The Mail I Get – Cringe-Inducing Edition

I got an email today from an author who wanted to convince me that her POD novel was terrific and that I should read it. She wrote:

My book XYZ won a Reviewers Choice in Affaire de
Coeur, five wonderful reviews on Amazon and I’ve
developed a smallish but loyal following who want my next books as soon
as it comes out.

I cringed when I read that. It’s bad enough when an aspiring writer makes the mistake of going to a POD vanity press or having their book published by an amateur POD pseudo-press run by a barely literate, self-published author. But when you promote your book by touting your “five wonderful reviews on Amazon” you only make yourself look like a fool. Those reviews are meaningless.

Don’t get me wrong, they are nice to have, flattering to you personally, and might sway a browsing customer to buy your book. I am grateful for every positive review that I get from readers on Amazon and other online bookselling sites.

But never, ever, EVER use those reader reviews as a selling point to an agent, editor, or reviewer or they will run screaming away from you and write you off forever as a wanna-be.
Nobody in the publishing business cares about five positive reviews on Amazon. Nobody. Getting a 150 positive reviews might attract some attention but even then what really counts are actual sales.

And what, exactly, is a “smallish but loyal following?” Ten people? Fifty? A hundred? Your Mom and her friends around the pool at the retirement home? Again, it’s sales that count, and moving a few dozen books still isn’t going to attract much attention. Nor will a couple of hundred. But a thousand sales will get you noticed. That’s something you can tout…if you can back up the claim.

UPDATE 7-29-08: The author of the email is published by Light Sword Publishing, which is co-owned by the advertising director of Affaire De Coeur. So if all this author has to tout her book is a review from the magazine and “five wonderful reviews” on Amazon (one of which was from *another* Light Sword author), she’d be better off letting her book speak for itself.

It Takes a Thief

CinemaRetro today features a wonderful appreciation of IT TAKES A THIEF, one of my all-time favorite shows, which is now available to watch for free on hulu:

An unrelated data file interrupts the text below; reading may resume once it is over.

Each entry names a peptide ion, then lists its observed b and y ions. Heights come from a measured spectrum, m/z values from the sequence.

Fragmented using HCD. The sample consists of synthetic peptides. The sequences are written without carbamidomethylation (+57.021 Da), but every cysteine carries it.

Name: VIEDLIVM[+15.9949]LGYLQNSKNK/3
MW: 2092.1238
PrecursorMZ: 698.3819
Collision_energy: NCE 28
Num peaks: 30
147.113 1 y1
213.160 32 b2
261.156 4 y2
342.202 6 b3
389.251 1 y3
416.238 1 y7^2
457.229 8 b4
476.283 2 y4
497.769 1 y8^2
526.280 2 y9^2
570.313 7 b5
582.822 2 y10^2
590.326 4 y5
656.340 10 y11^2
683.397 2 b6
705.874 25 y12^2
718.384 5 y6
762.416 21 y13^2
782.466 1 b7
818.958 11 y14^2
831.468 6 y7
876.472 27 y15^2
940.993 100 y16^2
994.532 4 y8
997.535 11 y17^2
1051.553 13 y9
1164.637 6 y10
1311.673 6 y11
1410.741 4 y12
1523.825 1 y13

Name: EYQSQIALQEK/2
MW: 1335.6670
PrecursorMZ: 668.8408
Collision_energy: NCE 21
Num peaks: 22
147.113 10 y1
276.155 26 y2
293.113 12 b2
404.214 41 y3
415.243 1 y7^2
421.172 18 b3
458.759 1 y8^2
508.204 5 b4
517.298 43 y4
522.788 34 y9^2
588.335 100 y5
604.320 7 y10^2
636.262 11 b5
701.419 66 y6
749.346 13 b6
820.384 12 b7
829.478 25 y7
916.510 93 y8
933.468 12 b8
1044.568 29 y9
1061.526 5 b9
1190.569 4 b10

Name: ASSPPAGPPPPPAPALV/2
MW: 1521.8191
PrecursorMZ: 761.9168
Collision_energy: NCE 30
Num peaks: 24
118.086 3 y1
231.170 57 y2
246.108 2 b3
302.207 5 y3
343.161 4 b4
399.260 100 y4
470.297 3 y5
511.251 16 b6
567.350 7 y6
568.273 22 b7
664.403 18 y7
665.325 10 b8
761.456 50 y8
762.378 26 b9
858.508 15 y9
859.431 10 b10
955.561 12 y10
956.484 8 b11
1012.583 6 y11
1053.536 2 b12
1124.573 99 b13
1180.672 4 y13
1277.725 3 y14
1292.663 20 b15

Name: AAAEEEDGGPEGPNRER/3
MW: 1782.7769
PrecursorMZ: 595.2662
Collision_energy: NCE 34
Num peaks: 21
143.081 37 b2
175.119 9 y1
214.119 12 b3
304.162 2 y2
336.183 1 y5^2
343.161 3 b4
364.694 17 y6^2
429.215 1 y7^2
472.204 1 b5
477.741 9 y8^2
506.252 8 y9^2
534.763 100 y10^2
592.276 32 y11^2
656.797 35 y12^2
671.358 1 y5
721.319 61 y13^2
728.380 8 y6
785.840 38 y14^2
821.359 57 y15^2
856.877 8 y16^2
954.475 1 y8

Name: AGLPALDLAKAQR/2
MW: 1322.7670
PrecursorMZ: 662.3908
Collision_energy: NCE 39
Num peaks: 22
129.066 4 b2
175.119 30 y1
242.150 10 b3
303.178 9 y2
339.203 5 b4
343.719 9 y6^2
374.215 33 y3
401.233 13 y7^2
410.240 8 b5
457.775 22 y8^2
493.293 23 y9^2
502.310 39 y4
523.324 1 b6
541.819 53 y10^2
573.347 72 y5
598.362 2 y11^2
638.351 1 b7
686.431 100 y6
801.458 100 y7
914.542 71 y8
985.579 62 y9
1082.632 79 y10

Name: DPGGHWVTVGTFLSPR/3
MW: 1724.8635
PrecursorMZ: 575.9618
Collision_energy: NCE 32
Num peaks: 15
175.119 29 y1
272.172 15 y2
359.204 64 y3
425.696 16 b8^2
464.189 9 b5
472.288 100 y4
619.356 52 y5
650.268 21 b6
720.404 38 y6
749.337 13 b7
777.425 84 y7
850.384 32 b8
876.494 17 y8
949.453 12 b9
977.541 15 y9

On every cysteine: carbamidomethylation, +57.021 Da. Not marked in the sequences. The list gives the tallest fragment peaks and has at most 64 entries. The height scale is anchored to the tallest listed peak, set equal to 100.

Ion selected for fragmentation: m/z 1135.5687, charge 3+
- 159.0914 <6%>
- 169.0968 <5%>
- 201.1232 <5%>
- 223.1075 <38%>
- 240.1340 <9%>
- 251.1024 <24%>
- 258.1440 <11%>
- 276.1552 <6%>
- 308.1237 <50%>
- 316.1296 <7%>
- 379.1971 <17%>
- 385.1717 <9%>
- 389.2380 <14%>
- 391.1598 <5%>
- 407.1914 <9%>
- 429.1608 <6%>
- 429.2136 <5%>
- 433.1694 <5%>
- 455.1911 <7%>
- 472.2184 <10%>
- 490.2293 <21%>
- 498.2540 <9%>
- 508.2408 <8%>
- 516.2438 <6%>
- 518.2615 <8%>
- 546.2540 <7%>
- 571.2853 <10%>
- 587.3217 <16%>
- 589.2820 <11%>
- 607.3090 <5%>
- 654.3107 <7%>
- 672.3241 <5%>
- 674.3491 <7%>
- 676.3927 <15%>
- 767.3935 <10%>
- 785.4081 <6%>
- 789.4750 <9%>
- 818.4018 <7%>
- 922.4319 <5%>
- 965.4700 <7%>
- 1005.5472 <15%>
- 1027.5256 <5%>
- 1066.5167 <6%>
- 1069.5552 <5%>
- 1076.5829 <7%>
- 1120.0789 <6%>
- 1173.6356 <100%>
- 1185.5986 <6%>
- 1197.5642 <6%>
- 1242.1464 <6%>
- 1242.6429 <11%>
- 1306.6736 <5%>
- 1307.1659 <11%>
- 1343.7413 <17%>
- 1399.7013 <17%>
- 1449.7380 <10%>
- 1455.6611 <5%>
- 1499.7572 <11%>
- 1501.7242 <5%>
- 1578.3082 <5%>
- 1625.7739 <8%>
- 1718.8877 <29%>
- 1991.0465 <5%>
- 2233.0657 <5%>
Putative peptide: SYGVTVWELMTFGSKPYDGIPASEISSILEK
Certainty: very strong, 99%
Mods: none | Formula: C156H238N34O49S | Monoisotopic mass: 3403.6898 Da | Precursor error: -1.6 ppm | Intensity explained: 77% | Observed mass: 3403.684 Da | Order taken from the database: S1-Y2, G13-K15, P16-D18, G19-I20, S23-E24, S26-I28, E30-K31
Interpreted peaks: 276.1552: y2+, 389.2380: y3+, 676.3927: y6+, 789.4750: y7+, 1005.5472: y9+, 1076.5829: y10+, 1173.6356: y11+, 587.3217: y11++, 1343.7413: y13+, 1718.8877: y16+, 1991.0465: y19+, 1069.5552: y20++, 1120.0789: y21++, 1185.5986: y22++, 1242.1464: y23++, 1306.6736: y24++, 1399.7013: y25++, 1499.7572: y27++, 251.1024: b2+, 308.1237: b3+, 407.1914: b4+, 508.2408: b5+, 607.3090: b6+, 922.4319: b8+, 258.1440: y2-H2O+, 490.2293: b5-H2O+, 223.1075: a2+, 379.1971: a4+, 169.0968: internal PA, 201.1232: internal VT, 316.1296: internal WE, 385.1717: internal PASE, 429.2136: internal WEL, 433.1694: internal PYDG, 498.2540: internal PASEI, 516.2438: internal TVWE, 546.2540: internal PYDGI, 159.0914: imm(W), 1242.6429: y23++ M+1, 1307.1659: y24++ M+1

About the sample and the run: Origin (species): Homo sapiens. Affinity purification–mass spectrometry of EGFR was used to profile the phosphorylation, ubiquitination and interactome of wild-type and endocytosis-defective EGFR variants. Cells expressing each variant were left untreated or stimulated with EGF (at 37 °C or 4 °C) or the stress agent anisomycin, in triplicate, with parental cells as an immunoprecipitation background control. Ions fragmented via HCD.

Unlike the preening poseurs currently
afflicting Hollywood,
Robert Wagner’s cool was organic and understated. As Alexander Mundy, he projected a
breezy self-assurance untainted by arrogance or condescension, and maintained
his sangfroid in the face of the most dangerous assignments Noah Bain threw his
way, thanks to an unparalleled and seemingly inexhaustible skill set. Mundy
could neutralize any security system, crack any safe, outwit any adversary and,
not least, talk his way into the arms of just about any woman in sight. Little
wonder he was the envy of every kid who came of age during the show’s original

The only show even remotely like it today is BURN NOTICE, but as much as I like that show, it’s doesn’t have the same charm.

S & S E-Grab

The Authors Guild has sent out an important advisory to its members:

Simon & Schuster has recently sent a one-page letter to many,
perhaps thousands, of authors with unspecified e-book royalty rates in
an attempt to set those rates at 15% of the “catalog retail price” of
the e-book. (This is the typical e-book royalty rate for S&S.) As
with any amendment to a book contract, the Authors Guild advises

1. Discuss the amendment with your agent or attorney, if you have one.

2. Depending on your existing contract with Simon & Schuster, the
amendment may grant the publisher rights that you’ve otherwise

3. Be aware that the amendment may affect your ability to obtain a reversion of rights.

In any negotiation regarding e-book royalty rates, we suggest that you